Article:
Practical details on the workings of the Bisq DAO for traders and contributors.
Some basic DAO functions may not be conceptually complex—e.g., paying trading fees, making proposals, voting, etc—but implementing these functions on peer-to-peer networks (Bitcoin and Bisq’s own P2P network) adds extensive technical complexity.
Immense technical challenges aside, the practical constraints of the Bisq DAO are not trivial. One requirement is true, complete decentralization of decision-making (no persons with special powers) and funding (no central wallets or accounts to store and distribute funds). Another is that incentives must be so well-aligned that stakeholders are naturally motivated to grow and support the DAO merely by acting rationally—there are no managers to promote you (or fire you).
And perhaps most critically, the DAO needs to be secure: safe from hackers and scammers trying to advantage of the DAO and its users.
But what actually is BSQ, and where does it come from?
A single BSQ token is denominated as 100 satoshis (i.e., it’s represented on the Bitcoin blockchain as 0.00000100 BTC). This bitcoin is 'colored' with additional properties that causes Bisq software to recognize it as BSQ.
BSQ can only be created in one of two ways:
through the genesis distribution (detailed below)
through an issuance transaction (compensation request or reimbursement request)
While BSQ is just bitcoin, it should only be stored in a Bisq wallet.
BSQ is stored in a Bitcoin wallet, but the Bisq software takes several measures to keep BSQ and BTC separate to prevent mixing the two by accident. On disk, BTC and BSQ wallets are stored in separate files. In the Bisq interface, BSQ wallets are prefixed with a 'B' to prevent users from mistakenly using BSQ as BTC.
As an additional protection measure, Bisq wallets use a special BIP44 derivation path that other wallets won’t understand.
For user convenience, the built-in Bisq wallets for BTC and BSQ share the same seed.
More details are in the technical overview.
As you may have noticed, the Bisq DAO did not launch with a supply of zero BSQ tokens. So where did the initial supply of BSQ tokens come from?
In short, the initial supply of BSQ tokens was created to account for all the contributions to the Bisq project before the mainnet launch of the Bisq DAO.
These contributions can be divided into 2 segments.
Before October 2017
In the early days of the project, before Bisq tracked compensation requests and voting results, Bisq collected donations. In October 2017, as part of the implementation of the Phase Zero plan, it was decided that 2.5 BTC of all donations would be distributed back to these patrons as BSQ where each person would receive an amount proportional to their prior contributions.
After October 2017
The genesis BSQ distribution was the sum of both segments of past contributions.
There are 2 key points to note about how the Bisq DAO works.
Every DAO action is an on-chain Bitcoin transaction. Every DAO action requires BSQ, and since BSQ is bitcoin, every DAO action is also recorded on the Bitcoin blockchain. As noted above, this does NOT mean you should try to form your own BSQ transactions. But it does mean that every action you take on the Bisq DAO is immortalized on the Bitcoin blockchain, publicly verifiable, and virtually impossible to reverse.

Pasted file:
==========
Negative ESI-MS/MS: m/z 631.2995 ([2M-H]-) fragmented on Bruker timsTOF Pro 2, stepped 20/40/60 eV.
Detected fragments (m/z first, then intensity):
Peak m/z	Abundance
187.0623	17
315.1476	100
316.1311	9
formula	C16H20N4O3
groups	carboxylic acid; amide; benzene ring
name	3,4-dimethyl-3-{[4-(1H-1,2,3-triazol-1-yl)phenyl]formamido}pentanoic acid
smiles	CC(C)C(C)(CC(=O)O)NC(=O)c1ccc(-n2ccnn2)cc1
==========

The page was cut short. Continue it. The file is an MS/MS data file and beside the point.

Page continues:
Bitcoin provides transaction integrity, and Bisq’s own P2P network provides storage. DAO actions such as making proposals and voting include extra data such as text and links that don’t belong on the Bitcoin blockchain. This extra data is stored on Bisq’s own P2P network (literally, Bisq users' hard drives). A hash of that extra data is included in the
OP_RETURNoutput of the corresponding Bitcoin transaction. Then, the Bitcoin transaction ID is added to the extra data and broadcast to peers on the Bisq network.
You can visualize it like this:
Storing a hash of the extra data on the Bitcoin blockchain ensures any attempts to manipulate it will fail, since the hash of the manipulated data will change and then not match the hash recorded in the corresponding Bitcoin transaction.
There’s a bit of a chicken-and-egg problem here, since the Bitcoin transaction ID can only be known after the Bitcoin transaction is made, and the hash of a data object can only be made once the Bitcoin transaction ID is known. To get around this, the data object is hashed with
Voting cycles are timed to last about 1 month. Duration is measured in blocks, so actual times may vary.
3600 blocks, about 24 days
During this time, Bisq stakeholders (contributors and traders) can make proposals. It is not possible to edit a proposal, but it is possible to remove a proposal and submit a corrected one (only during this phase).
There is a small fee to make proposals to discourage spam. Fees for proposals that are removed are not reimbursed.
Proposals requesting the issuance of new BSQ will also require a small amount of BTC to be included in the proposal transaction so there is BTC to 'color' into BSQ. The spec requires 100 satoshis per BSQ token, so a request for 1000 BSQ will require 1000 × 100 = 100,000 satoshis.
Keep in mind that the actual BSQ you end up with will be net the proposal fee: if your request for 1000 BSQ is approved, and if the proposal fee is 2 BSQ, you will end up with 998 BSQ in your wallet.
For compensation requests, please make sure you follow established conventions and recommendations.
If the proposal phase ends before you can make your proposal, simply wait and make your proposal in the next proposal phase.
As illustrated in the image above, proposal transactions are published on the Bitcoin network and proposal data objects are broadcast on the Bisq P2P network. The Bitcoin transaction includes a hash of the proposal data object.
After the proposal phase is over, there is a break of 150 blocks (about 1 day) to review and discuss proposals before voting begins.
450 blocks, about 3 days